Community service urged for juvenile offenders
BANDAR SERI BEGAWAN
BRUNEI’s courts should fully utilise legislative provisions to implement community service in lieu of detention for juvenile offenders, stated a regional report on juvenile justice in ASEAN.
The study, titled A Measure of Last Resort: The Current Status of Juvenile Justice in ASEAN Member States, said the court “has not been dynamic and creative” in applying this provision for both adult and young offenders.
“(The Community Service Order) can be introduced as a condition of probation or as a standalone order… but in practice the court has not been applying this provision,” read the Brunei chapter of the report, which was authored by Datin Paduka Hjh Intan Hj Mohd Kassim.
Datin Paduka Hjh Intan is Brunei’s representative to the ASEAN Commission on the Promotion and Protection on the Rights of Women and Children.
Outlining the main challenges to the juvenile justice system, she states that rehabilitation or “diversion” programmes need to be improved to empower young offenders.
“Brunei has a modern facility but lacking in services. The services in terms of programmes such as educational, skill development, youth building, etc are not sufficiently provided,” she said, adding there were few personnel trained in specifically handling juvenile offenders.
“There is a lack of trained officials in the area of counselling, rehabilitation and even in the judiciary… the Brunei Chief Justice expressed his concern and stated that there was a need for specialist judges and magistrates, as well as social workers and counsellors.”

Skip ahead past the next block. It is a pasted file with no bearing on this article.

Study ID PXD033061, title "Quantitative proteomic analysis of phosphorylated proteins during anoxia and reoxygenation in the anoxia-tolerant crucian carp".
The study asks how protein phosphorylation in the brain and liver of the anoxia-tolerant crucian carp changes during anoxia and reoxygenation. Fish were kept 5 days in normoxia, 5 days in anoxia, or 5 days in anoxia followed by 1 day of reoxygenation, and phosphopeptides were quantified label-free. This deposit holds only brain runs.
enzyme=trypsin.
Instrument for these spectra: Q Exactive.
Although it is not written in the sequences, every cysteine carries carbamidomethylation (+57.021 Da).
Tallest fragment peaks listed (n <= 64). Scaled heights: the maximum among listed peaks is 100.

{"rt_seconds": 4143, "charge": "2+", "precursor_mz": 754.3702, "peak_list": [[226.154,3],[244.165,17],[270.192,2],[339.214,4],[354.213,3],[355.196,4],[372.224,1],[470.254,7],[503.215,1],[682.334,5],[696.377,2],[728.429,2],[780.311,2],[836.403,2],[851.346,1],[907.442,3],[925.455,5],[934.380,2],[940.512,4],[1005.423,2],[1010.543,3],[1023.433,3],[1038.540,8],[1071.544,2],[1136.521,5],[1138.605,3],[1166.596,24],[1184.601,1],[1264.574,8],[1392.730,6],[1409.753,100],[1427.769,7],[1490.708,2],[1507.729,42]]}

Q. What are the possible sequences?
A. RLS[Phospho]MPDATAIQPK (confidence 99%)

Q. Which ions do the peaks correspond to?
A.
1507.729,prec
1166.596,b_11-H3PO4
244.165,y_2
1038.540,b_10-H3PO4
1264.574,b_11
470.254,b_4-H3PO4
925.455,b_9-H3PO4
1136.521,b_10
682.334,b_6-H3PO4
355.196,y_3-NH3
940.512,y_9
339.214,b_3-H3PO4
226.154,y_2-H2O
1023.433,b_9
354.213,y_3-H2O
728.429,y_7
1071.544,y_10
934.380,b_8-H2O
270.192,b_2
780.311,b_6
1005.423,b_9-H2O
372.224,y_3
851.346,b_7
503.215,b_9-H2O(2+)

She added that the Brunei Youth Development Centre – a skill development centre for youth who cannot achieve the grades for higher education – can be used as a platform for the vocational development of juvenile offenders.
The report – published by the Swedish-based Raoul Wallenberg Institute of Human Rights and Humanitarian Law – also said there should be a centralised database covering issues relating to children.
“There is a need to strengthen existing mechanism of data collection and indicators disaggregated by gender, age and urban and rural areas.
“This covers all children up to the age of 18 years with specific emphasis on those who are particularly vulnerable and marginalised, including children with disabilities and youth at risk.”
In 2013, Brunei recorded 76 juvenile arrests. The majority of juvenile arrests were for house break-ins (23), followed by drug offences (19). There were also six arrests for alleged rape, six for assault, and five for car theft.
The Brunei Times